Peer review in scientific publications - Science and Technology Committee Contents

Written evidence submitted by Professor R N Franklin (PR 08)


This submission is made by someone who has been involved as an active scientist for more than fifty years, who has been the Editor of a scientific journal - Journal of Physics D: Applied Physics and currently referees for six journals in this country and the United States at a rate of about twenty papers a year. Additionally he has been so concerned about the process of peer review that he wrote an article on the subject published by Physics World last December hoping to provoke a discussion amongst the scientific community, so he welcomes the initiative of the Parliamentary Select Committee.

1.  See peer review, thoroughly and conscientiously done as a fundamental part of this process underpinning scientific progress. My concern has been the tendency on the part of journals generally to reduce the process of reviewing/refereeing to a "box ticking" and point scoring exercise to assist the burgeoning staff in the offices of the publishers handle submissions, when what should be occurring is a dialogue between author(s) and a referee.

2.  As the author of some 200 papers, on several occasions I have had to challenge the competence or performance of referees, and so far have never lost a challenge. So I believe the ability to mount such a challenge as important as that in law where the "accused" can challenge "jurors". This usually involves adjudication by a member of the Board, and I believe that it should apply to all journals. Several allow authors to name possible referees, provided they have not been associated with the work, and the number exceeds that normally used by the journal so that there is an element of choice by the journal.

3.  But I believe that the tradition of anonymity followed by most journals so far as referees are concerned, is contrary to the current trend towards openness and accountability. I would favour a system where the names of referees were published as a footnote when the paper concerned has been accepted and published. This would help the readership assess the quality of the work; furthermore it would give the referee(s) pause for thought.

4.  Moving on to referees, these are chosen by the staff of journals, not entirely at random, but it is not clear what qualifications such staff have to carry out such a task. Nowadays most universities ask for a detailed justification as to his credentials when inviting someone to be an examiner for a Ph. D. This is a lower level activity than refereeing for a journal, but nowadays the result of an oral examination is open to challenge, so both the institution and the examiner need to be protected against such a challenge. There is a nominal fee for carrying out a PhD Viva, but refereeing for a journal carries no reward and thus a referee cannot be held to account.

5.  I referred above to the current trend to reducing refereeing to a box ticking exercise. The questions asked do not relate to what should be required of a referee. I give a few examples of the information I regularly provide unasked - (i) How much time did you spend? (ii) Did you familiarize yourself with the references given? (iii) Did you check the detail of the mathematics? (Only relevant for theoretical sections).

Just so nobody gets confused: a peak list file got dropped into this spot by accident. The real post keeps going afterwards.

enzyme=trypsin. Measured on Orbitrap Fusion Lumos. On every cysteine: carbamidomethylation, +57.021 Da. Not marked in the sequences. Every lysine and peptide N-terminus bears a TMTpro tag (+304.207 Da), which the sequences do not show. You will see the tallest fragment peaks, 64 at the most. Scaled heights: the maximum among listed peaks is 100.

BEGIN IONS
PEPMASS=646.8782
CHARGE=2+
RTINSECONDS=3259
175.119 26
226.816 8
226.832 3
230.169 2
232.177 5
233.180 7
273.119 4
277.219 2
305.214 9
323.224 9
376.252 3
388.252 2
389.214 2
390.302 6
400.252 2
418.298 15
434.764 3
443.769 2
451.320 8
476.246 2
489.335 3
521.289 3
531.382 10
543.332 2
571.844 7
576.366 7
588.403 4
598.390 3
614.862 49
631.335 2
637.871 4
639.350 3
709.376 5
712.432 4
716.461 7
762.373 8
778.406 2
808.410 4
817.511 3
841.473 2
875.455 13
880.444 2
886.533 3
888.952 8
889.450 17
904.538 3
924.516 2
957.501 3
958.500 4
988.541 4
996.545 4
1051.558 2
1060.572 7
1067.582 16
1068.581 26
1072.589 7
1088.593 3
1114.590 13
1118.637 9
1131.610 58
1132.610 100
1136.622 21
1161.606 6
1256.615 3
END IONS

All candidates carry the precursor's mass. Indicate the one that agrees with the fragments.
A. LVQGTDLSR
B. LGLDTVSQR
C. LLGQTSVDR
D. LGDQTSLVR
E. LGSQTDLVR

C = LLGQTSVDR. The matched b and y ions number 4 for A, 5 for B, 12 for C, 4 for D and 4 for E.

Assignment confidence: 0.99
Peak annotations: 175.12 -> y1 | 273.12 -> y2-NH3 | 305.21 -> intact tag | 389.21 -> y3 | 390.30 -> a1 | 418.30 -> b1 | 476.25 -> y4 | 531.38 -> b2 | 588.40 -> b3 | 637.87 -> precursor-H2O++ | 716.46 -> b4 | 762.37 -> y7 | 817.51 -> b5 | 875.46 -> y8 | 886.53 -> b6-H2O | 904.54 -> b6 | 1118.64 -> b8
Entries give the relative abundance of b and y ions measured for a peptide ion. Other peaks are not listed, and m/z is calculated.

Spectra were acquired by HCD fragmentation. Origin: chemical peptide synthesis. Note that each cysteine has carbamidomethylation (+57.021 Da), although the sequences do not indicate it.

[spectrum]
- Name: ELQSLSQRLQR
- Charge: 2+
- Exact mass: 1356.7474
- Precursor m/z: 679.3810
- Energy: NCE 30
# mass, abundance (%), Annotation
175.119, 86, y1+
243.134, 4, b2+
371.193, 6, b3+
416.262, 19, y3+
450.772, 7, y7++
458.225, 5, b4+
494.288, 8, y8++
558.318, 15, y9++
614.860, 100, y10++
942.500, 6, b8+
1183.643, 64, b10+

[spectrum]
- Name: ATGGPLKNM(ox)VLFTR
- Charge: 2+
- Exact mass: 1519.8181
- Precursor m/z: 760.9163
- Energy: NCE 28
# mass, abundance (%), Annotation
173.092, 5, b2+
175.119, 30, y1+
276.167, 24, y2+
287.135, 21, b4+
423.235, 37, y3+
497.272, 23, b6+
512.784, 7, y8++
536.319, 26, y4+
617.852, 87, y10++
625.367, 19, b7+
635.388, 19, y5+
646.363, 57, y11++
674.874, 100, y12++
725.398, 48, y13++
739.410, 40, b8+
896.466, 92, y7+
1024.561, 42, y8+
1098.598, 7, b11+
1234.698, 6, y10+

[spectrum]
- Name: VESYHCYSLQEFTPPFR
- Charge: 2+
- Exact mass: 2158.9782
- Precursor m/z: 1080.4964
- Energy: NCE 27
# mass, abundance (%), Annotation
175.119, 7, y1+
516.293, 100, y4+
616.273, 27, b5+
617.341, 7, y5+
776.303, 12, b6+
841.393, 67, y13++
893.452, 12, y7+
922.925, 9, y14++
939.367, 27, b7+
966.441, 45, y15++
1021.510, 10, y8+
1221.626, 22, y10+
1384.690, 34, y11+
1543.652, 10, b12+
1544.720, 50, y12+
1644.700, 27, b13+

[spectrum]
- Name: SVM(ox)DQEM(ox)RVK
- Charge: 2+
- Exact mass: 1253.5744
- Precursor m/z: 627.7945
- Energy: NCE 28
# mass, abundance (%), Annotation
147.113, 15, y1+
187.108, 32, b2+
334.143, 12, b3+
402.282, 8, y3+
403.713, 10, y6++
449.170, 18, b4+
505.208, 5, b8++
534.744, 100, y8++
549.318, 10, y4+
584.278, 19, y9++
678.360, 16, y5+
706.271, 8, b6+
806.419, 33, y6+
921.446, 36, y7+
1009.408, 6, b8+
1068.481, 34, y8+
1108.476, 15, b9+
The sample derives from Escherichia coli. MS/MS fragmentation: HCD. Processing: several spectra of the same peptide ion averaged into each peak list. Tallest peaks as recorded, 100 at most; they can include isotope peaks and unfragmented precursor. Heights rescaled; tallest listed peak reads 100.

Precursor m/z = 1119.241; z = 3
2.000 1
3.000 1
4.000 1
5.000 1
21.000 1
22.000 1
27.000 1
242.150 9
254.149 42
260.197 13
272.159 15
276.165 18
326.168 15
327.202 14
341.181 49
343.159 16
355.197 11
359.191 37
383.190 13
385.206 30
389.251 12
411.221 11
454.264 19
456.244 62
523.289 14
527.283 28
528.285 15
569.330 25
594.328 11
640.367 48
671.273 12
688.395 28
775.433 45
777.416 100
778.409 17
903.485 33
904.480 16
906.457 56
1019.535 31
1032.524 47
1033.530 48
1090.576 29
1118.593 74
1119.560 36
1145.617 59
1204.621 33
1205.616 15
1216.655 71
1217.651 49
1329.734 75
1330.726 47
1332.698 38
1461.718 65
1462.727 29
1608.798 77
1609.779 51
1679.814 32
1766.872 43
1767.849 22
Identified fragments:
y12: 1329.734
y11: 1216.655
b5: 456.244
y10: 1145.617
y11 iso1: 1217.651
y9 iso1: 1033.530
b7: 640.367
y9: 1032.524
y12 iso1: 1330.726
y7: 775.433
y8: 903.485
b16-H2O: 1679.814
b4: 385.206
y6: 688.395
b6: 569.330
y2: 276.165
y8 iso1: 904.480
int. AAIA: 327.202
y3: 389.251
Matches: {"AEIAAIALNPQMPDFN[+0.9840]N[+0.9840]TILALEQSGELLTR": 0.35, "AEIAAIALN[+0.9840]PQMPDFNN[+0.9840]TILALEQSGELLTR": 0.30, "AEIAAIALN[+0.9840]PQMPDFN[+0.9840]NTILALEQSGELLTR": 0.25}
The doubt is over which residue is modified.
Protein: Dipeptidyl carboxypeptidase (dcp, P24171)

6.  Thus I would favour a system in which refereeing/peer review became a "professional" activity. This could be introduced by journals monitoring the performance of younger referees for their first five to ten occasions as an "apprenticeship" after which they might be described as "professional". (Some journals already send me Christmas cards!). The attraction of this is that employers could use such information when assessing members of staff for promotion rather than mere numbers of published papers.

7.  While it is possible for authors to issue a subsequent Erratum, this does not deal with the situation where the work is discredited and for a time some members of the community know that it is discredited, while others continue to quote it. A mechanism whereby authors themselves could announce that their work was incorrectly interpreted, would allow retraction with honour.

8.  Finally, I would commend to all intending authors the practice of circulating material intended for publication, prior to submission, for comment and improvement. This might be described as "friendly refereeing", but I know that many active workers who trust one another already do this to great effect.

9.  The tendency towards secrecy and the use of copyright I regard as essentially unscientific. But this does not apply to the process of patenting which involves specified application of pure knowledge and has its own rules of disclosure.

Professor RN Franklin DSc, FREng, CBE
Visiting Professor
The Open University

24 February 2011

previous page contents next page

© Parliamentary copyright 2011
Prepared 28 July 2011